• ‘Peace will not arrive through politics or economic development alone, as crucial as these things are.’
      • ‘States are no longer the key actors in global politics.’
    2. 1.2 The academic study of government and the state.
      as modifier ‘a politics lecturer’
      • ‘He studied politics and history at Glasgow University, and went to Pennslyvania to take a post-graduate course.’
      • ‘She has been offered a place to study politics and modern history at Oxford.’
      • ‘He also lived in Buenos Aires before heading off to Oxford to study politics, philosophy and economics.’
      • ‘The university can only provide a small range of subjects including language, history, politics, law and philosophy.’
      • ‘At 23, he is on the verge of completing a degree in history, politics and social studies.’
      • ‘From the study of history, we are able to develop the study of politics.’
      • ‘She studied law and politics at Nottingham University.’
      • ‘Military strategy includes the studies of society, politics and economics.’
      • ‘It is with this perspective that the editor uses cultural and social material in his study of politics in Libya.’
      • ‘The multi-millionaire has kept close ties with the university where he studied politics from 1971 to 1974.’
      • ‘Era finishes her exams next month and has set her heart on going to Oxford University to study philosophy, politics and economics.’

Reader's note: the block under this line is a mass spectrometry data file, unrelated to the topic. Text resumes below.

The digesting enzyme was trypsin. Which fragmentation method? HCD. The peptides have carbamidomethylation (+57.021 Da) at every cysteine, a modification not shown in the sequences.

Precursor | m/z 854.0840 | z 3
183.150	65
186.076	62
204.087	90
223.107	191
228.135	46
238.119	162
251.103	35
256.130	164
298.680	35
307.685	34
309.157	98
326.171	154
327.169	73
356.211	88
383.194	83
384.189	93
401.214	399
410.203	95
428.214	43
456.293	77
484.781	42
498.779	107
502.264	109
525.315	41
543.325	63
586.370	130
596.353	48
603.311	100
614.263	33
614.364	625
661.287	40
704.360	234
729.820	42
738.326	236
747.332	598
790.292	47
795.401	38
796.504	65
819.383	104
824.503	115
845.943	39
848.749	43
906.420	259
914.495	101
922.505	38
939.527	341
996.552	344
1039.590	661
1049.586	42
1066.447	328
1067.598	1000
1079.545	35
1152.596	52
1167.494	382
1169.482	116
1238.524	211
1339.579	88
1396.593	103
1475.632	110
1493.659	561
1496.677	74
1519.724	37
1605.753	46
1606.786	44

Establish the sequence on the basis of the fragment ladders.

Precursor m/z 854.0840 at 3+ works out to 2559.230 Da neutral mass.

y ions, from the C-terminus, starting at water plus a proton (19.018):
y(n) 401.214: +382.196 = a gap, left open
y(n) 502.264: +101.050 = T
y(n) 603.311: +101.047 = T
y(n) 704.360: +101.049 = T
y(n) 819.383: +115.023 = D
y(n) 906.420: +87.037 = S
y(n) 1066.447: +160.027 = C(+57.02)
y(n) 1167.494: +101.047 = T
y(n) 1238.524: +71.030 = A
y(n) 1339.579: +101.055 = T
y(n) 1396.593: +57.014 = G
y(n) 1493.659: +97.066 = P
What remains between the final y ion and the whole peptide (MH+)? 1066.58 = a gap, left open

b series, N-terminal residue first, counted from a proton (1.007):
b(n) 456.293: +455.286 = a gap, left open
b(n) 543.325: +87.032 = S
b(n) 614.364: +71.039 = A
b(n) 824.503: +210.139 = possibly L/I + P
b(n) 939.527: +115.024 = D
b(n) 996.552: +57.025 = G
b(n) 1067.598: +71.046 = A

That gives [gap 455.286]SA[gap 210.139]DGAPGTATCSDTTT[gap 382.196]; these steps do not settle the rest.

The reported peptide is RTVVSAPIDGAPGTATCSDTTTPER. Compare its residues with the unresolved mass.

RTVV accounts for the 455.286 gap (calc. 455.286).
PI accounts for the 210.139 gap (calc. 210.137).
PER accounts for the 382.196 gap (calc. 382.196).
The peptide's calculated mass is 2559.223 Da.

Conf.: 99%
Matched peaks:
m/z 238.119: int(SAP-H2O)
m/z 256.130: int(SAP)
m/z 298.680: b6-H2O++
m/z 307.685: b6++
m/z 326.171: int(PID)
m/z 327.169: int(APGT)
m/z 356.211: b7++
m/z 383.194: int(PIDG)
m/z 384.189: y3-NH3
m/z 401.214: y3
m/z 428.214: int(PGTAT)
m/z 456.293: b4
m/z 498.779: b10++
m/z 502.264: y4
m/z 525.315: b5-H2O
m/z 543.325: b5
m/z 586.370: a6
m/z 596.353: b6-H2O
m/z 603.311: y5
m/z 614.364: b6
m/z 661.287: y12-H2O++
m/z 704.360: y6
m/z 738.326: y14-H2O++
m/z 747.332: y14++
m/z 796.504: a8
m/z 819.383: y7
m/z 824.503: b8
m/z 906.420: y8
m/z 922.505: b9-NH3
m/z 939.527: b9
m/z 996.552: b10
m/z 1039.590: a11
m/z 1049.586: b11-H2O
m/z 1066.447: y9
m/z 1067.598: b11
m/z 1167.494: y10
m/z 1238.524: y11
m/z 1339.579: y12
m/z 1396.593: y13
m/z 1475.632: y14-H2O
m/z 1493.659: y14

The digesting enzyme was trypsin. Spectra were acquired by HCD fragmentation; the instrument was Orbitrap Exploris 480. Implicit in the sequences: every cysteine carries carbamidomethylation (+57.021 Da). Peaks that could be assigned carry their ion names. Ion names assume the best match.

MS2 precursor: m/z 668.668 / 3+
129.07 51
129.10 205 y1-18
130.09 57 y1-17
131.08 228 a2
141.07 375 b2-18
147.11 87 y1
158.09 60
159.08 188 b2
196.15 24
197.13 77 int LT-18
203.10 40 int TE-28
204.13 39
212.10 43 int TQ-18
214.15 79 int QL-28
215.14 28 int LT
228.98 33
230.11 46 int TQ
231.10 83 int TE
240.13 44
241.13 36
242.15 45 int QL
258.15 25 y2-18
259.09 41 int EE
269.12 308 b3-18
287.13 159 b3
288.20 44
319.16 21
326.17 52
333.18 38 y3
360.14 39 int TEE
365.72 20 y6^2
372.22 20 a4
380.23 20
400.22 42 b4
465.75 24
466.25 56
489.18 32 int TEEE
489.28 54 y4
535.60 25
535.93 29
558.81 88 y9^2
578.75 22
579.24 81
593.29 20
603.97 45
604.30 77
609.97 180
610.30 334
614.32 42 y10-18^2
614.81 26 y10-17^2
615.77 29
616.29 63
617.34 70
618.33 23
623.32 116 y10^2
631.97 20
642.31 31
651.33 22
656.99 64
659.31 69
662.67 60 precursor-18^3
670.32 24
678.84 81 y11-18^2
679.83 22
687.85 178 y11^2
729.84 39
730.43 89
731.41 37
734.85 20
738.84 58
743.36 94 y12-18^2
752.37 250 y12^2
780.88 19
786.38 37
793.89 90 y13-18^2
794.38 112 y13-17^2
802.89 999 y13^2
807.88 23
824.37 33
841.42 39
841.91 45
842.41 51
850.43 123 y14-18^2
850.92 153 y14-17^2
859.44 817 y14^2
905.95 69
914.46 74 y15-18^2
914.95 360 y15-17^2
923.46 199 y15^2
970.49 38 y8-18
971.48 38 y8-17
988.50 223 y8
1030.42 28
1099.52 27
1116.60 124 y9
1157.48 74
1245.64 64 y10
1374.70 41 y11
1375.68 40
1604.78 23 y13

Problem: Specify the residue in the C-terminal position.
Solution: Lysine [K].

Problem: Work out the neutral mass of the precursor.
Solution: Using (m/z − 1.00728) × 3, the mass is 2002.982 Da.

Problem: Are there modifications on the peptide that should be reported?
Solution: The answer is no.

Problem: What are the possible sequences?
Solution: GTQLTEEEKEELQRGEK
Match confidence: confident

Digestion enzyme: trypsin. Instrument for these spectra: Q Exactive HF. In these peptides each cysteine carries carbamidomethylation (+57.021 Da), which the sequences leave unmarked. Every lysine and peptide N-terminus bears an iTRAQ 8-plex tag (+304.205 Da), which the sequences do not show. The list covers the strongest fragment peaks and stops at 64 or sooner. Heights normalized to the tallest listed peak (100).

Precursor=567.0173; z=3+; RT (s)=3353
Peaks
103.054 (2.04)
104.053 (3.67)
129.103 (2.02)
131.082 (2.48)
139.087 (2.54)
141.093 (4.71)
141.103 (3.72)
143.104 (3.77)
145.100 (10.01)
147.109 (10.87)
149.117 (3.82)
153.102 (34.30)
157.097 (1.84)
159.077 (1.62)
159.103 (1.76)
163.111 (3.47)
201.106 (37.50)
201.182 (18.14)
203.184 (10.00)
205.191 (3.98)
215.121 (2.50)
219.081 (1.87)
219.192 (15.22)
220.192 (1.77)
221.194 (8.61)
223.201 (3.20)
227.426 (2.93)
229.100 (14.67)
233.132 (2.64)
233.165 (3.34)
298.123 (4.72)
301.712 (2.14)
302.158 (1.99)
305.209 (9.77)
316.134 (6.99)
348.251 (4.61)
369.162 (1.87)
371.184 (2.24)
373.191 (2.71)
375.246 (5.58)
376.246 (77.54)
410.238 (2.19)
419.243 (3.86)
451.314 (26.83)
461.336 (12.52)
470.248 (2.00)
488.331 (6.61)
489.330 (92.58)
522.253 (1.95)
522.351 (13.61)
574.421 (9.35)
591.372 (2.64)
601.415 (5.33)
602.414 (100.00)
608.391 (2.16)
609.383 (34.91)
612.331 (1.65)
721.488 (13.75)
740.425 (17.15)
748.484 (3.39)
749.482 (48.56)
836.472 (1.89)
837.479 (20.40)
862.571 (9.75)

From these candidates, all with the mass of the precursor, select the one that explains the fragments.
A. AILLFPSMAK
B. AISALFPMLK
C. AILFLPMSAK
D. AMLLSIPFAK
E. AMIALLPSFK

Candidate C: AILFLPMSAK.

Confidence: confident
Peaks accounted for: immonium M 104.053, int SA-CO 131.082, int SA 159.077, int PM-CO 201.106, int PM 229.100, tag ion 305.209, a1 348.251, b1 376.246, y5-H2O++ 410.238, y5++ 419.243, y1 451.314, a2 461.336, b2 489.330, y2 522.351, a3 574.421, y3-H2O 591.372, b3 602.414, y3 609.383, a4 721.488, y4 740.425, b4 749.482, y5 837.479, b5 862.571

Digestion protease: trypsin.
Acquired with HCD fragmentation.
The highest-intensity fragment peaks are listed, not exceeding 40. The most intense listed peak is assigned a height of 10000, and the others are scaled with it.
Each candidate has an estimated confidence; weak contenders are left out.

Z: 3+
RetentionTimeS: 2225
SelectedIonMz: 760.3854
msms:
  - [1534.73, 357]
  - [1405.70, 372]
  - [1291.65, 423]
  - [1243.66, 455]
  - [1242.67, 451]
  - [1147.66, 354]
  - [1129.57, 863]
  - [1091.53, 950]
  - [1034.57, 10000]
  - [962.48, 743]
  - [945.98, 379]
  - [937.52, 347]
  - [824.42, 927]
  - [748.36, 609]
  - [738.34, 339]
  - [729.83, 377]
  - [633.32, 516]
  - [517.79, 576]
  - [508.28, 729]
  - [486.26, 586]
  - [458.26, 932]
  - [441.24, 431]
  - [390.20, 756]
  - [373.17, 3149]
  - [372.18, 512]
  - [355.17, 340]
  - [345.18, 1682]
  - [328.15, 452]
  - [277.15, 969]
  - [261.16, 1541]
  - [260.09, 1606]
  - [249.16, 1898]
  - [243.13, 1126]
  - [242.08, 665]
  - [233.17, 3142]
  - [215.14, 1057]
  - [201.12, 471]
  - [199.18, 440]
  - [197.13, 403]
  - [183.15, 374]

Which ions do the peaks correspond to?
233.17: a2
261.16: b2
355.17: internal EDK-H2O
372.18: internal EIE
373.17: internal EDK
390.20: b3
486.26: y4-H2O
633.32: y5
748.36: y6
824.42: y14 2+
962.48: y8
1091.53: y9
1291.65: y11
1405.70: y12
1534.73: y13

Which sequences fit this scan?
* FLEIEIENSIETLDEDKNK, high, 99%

• ‘The point was made another way yesterday by Martin Shaw, professor of international relations and politics at Sussex University.’
      • ‘And to think she nearly gave it all up to study politics in Geneva.’
      • ‘It was at Durham University where he was studying politics that he met his wife and the couple married on May 11, 1963.’
      • ‘Just before flying out to Australia she sat two exams as part of the part-time politics degree she is studying for at Loughborough University.’
      • ‘He lectured on poetry, grammar, history, politics, archaeology, mathematics and astronomy.’
      • ‘The pathways are theology, pastoral studies, social admin, law, politics and economics.’
      • ‘One lovely young girl is going to university in the autumn to study sociology and politics so that she can make a difference to peoples lives in the future.’
      • ‘David, a student studying politics and law, voted for the first time last Saturday.’
      • ‘Tracy is a politics and international studies student at Murdoch University.’